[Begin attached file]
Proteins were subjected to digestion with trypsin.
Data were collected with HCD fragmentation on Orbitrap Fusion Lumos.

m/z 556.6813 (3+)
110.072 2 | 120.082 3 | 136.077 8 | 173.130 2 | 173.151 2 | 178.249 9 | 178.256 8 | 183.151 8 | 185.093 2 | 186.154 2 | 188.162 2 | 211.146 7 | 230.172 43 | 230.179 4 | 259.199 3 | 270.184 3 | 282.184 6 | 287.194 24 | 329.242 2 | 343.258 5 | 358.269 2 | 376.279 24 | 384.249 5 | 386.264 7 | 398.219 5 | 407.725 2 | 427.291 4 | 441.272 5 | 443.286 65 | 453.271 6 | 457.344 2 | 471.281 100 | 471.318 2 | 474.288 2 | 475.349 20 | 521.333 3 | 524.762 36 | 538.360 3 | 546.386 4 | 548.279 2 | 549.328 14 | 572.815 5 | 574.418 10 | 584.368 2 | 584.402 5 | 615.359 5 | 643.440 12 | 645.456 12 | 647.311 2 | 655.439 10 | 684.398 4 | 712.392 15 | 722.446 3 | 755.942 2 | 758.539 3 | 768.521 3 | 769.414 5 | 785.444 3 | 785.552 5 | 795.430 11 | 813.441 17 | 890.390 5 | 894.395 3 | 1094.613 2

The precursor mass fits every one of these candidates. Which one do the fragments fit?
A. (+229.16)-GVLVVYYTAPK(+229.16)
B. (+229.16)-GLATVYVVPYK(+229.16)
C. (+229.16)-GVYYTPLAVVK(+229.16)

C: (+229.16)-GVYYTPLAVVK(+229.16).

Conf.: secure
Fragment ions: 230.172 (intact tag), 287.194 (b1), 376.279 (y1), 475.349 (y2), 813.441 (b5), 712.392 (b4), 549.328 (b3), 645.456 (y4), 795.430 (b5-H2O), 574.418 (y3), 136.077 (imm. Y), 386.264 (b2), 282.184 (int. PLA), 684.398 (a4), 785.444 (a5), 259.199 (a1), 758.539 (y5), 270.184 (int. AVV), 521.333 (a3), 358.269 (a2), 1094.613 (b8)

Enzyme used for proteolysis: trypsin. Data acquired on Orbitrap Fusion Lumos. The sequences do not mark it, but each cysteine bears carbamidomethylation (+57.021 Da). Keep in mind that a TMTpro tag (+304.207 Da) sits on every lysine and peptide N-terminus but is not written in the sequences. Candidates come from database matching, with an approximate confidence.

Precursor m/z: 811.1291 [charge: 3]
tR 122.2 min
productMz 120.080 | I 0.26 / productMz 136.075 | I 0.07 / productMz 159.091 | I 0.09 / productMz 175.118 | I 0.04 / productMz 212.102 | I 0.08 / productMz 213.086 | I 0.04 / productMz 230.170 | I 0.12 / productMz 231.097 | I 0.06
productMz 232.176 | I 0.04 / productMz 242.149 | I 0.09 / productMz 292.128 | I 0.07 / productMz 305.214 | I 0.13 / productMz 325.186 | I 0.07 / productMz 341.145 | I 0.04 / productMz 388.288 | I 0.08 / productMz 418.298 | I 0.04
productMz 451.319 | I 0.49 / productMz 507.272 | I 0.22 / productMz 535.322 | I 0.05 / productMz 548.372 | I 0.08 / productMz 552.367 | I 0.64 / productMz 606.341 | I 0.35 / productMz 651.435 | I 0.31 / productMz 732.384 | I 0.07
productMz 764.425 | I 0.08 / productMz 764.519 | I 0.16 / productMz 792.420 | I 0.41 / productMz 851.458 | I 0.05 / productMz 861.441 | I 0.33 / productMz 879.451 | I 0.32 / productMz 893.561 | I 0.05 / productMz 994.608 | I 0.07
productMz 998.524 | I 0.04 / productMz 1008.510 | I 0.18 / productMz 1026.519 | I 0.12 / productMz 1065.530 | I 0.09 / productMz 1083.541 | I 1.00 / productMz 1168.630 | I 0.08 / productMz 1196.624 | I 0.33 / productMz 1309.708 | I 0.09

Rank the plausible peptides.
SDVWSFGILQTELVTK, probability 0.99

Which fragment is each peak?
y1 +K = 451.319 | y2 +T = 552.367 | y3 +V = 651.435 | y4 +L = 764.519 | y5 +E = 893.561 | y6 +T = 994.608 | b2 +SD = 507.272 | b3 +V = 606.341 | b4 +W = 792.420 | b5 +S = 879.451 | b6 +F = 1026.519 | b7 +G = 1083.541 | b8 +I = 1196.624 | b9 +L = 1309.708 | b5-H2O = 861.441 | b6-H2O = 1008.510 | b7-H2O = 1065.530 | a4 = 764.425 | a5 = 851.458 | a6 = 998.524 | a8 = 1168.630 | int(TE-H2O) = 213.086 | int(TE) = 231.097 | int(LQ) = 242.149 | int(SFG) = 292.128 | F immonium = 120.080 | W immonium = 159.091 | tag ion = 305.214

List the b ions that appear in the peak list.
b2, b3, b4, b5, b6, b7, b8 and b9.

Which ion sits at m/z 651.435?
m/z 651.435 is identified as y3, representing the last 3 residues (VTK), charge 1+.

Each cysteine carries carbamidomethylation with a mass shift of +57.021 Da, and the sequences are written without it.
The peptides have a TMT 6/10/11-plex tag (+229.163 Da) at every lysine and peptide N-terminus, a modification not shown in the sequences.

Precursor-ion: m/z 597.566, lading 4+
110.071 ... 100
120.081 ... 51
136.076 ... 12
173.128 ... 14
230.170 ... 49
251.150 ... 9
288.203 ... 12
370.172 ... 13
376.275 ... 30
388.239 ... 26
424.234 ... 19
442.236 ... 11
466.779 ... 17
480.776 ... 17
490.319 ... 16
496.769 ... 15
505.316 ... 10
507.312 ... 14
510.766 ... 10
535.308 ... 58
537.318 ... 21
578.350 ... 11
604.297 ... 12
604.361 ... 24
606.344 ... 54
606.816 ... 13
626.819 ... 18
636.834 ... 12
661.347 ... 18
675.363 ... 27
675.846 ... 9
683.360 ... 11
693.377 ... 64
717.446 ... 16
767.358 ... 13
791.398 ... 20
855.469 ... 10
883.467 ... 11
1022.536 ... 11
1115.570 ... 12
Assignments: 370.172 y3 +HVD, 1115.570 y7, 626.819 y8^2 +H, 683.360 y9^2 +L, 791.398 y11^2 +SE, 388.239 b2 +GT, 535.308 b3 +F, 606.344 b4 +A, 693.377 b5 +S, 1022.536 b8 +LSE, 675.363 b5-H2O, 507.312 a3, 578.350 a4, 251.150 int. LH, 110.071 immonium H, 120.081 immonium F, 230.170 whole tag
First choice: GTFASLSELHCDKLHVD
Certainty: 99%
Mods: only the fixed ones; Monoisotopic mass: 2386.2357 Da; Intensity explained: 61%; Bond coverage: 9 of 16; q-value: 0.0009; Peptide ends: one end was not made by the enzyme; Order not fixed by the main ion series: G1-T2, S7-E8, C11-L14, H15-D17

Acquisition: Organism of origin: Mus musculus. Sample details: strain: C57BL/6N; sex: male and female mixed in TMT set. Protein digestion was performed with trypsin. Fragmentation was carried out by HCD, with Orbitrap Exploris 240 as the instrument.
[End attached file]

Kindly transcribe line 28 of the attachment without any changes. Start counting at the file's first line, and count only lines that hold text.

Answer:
Each cysteine carries carbamidomethylation with a mass shift of +57.021 Da, and the sequences are written without it.